Bert & Ernie! Bert & Ernie! Bert & Ernie! Hey, I got a Sesame Street postcard!
Yes, a handful of cards received in one day, and it’s the Sesame Street card that has me doing the happy dance (though I really do like the crashing surf one shown right next to it here).
My Muppet friends came to me from a Postcrosser in Haelen, The Netherlands (12 days/5,542 miles traveled). Not much of a message here, but it does intrigue me: “hello, a postcard from our national cartoons ‘Bert and Ernie.'” What? Does she think that B&E are Netherlands creations (heck, does she think they are cartoons)? This pair, plus Elmo, Big Bird & company, are global imperialists–and they were born right here in the U.S. of A., da**it! But it’s in the Nethers that they got their own stamps. But WAIT: news to me, but there was a Sesame Street stamp in the U.S., too!
Moving along to the beautiful splashing surf, which came to me from a Postcrosser in Łańcut, Poland (21 days/6,002 miles traveled). The sender tells me this card depicts the Baltic Sea, and she also tells me she enjoys living in southeastern Poland:
“My city isn’t big but I like living here. We have a beautiful park and a historical museum-castle here. Sometimes I wake up in the middle of the night to watch NBA games (you know, different time zones).”
The drawing–and the packed beach next to it–came to me thanks to a Postcrosser in Ciudad Real, Spain (8 days, 5,847 miles). The sender gives me a lesson in Andalsian Rock:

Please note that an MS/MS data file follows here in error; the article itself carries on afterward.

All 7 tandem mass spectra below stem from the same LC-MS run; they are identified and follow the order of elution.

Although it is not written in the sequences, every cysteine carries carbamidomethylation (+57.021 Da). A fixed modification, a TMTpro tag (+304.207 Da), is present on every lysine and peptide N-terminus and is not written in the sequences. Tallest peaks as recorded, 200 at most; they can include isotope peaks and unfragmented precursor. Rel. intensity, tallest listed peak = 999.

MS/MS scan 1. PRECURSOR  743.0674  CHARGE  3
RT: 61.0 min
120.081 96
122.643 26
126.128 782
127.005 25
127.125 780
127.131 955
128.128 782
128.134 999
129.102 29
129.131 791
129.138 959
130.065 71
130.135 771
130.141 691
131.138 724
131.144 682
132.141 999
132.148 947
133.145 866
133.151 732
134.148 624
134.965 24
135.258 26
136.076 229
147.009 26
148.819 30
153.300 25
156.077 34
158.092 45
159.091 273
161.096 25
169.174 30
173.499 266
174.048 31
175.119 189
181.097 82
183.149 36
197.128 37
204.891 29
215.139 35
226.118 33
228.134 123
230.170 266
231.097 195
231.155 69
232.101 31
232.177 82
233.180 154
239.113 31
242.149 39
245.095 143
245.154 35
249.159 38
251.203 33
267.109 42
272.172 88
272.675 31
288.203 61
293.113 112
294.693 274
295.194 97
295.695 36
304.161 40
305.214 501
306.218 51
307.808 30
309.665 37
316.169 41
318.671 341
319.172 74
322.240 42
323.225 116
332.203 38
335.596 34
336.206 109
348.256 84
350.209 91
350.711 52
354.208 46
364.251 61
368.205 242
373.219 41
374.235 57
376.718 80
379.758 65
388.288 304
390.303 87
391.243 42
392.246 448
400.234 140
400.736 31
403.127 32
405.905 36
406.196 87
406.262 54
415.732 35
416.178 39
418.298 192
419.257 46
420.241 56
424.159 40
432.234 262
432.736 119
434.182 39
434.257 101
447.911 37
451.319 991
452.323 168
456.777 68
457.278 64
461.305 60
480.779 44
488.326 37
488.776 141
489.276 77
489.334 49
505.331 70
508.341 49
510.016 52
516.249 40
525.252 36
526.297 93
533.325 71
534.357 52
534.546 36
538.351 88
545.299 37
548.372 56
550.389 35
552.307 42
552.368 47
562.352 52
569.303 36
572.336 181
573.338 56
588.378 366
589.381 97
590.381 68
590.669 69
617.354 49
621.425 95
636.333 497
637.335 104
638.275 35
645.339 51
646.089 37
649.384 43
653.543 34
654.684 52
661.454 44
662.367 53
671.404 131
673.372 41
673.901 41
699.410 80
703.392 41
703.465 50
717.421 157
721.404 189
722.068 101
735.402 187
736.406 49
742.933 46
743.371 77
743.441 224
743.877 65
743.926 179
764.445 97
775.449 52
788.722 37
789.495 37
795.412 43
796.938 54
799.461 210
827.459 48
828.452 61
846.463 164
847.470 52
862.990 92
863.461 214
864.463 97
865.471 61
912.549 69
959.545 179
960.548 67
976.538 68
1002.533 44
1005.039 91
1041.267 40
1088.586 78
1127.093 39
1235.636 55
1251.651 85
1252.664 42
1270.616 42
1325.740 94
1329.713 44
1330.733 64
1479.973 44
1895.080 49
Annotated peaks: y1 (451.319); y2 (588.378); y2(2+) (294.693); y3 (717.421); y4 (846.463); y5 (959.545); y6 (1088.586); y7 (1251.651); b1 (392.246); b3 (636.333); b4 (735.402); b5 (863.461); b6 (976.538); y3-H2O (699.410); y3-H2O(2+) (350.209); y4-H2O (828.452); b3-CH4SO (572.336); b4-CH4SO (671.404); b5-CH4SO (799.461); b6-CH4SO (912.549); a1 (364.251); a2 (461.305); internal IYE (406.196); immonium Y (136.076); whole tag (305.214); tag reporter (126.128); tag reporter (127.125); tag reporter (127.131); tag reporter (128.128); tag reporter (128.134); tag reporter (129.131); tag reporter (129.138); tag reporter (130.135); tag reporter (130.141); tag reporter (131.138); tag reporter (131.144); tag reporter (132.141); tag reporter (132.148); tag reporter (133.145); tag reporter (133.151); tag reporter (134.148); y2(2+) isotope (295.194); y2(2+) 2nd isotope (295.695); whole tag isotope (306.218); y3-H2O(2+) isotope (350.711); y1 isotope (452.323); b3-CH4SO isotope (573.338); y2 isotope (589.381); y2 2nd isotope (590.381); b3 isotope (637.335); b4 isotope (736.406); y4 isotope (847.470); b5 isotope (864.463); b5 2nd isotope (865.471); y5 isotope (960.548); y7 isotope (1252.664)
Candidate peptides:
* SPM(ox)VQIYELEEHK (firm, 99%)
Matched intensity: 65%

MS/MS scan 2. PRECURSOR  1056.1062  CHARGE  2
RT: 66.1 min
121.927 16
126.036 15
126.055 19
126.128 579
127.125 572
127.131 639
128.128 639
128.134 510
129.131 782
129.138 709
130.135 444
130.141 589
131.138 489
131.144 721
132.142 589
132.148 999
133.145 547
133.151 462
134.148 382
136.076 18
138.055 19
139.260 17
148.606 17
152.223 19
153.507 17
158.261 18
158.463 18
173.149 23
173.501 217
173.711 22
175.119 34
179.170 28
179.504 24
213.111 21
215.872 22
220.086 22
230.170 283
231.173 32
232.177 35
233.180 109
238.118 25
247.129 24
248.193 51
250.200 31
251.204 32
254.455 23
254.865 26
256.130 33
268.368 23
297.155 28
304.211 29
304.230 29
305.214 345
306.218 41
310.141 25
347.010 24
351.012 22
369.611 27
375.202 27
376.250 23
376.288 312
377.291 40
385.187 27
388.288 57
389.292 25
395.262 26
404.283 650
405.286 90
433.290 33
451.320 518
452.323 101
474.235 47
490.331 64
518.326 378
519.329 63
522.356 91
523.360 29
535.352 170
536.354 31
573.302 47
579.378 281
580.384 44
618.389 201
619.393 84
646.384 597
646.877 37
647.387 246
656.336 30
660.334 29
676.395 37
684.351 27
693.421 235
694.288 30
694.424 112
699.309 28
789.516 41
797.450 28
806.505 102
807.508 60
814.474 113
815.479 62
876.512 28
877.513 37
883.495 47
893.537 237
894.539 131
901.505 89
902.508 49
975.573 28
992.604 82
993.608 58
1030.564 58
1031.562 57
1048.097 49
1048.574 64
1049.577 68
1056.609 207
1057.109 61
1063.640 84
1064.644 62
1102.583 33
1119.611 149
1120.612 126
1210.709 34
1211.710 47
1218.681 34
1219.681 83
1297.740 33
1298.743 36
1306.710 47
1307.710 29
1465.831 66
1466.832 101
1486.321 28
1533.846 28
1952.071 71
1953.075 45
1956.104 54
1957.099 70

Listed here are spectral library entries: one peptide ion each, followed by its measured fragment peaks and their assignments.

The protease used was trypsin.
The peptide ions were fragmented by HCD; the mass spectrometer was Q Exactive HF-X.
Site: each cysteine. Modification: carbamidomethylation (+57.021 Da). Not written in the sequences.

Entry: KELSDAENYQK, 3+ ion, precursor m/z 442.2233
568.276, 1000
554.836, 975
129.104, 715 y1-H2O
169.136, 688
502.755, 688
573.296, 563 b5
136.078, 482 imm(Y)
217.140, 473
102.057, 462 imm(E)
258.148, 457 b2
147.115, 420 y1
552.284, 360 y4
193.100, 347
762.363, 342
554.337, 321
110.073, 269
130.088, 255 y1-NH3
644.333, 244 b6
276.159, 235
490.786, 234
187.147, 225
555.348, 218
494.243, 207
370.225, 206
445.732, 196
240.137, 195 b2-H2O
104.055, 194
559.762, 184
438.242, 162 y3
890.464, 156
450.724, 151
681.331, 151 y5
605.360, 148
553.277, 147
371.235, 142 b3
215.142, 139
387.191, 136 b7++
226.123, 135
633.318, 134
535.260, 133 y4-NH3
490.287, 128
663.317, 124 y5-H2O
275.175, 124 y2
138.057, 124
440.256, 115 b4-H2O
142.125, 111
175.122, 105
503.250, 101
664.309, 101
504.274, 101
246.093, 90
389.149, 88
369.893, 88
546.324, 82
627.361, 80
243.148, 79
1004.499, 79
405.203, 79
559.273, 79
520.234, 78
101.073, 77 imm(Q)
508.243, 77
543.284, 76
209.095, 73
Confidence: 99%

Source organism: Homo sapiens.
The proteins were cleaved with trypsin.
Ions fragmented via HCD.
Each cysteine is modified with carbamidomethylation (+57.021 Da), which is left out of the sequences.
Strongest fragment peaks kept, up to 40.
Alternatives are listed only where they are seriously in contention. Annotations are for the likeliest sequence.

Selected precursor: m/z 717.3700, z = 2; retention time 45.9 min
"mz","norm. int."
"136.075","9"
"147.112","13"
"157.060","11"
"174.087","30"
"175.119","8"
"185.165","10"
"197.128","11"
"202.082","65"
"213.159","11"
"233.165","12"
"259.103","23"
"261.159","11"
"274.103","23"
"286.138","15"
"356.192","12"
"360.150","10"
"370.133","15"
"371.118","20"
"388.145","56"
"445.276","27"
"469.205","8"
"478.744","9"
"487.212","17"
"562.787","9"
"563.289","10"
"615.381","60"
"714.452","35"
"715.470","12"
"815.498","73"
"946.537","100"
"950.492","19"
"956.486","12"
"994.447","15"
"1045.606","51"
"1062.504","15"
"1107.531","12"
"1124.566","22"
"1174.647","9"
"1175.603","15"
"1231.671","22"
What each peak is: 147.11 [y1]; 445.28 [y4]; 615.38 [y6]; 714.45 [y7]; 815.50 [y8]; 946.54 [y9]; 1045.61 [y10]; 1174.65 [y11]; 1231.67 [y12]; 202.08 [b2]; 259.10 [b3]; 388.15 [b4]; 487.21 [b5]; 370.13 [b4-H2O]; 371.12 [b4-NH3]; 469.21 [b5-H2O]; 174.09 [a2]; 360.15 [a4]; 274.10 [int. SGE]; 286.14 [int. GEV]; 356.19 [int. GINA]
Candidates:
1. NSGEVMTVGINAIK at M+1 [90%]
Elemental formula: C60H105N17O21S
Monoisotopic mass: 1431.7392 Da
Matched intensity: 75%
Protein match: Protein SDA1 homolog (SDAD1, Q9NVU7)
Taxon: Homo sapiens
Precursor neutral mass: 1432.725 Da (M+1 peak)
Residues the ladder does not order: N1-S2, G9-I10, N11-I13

“The origin of this music is very curious. In the 7o’s Spain was a bad musically country. American soldiers had military bases in some cities like Sevilla and Cádiz. There, young people exchanging music and met the hippie movement. Then the influences of Janis Joplin or Hendrix mixed with the Spanish folk music and a new psychedelic rock emerged.”
Finally, thanks to a Postcrossing Forum “USA to Any Country” tag, there’s the “De Oude Markt” postcard. The sender lives near Seraing, Belgium–but not for long:
“…this summer we will be moving back to France… I have been in Belgium for 9 years and loved it. Belgian people are really kind, they love to have fun, drink beer, and party! They easily speak to people they don’t know, that is what surprised me the most when I arrived. I was like ‘hey what do you want from me, I don’t know you.’ I will miss my life here but I am very happy to move to a quieter place, in the French countryside, in a house with a garden and see the horses when I get up. I can’t wait!”
Stamps, postmarks, sticker, washi tape: it’s interesting, but the postcard from Poland (the one with the beautiful crashing surf painting) somehow arrived in my mailbox with no sign of a stamp or postmark! How do these things happen? I asked the sender whether she knew, but no reply as of this posting.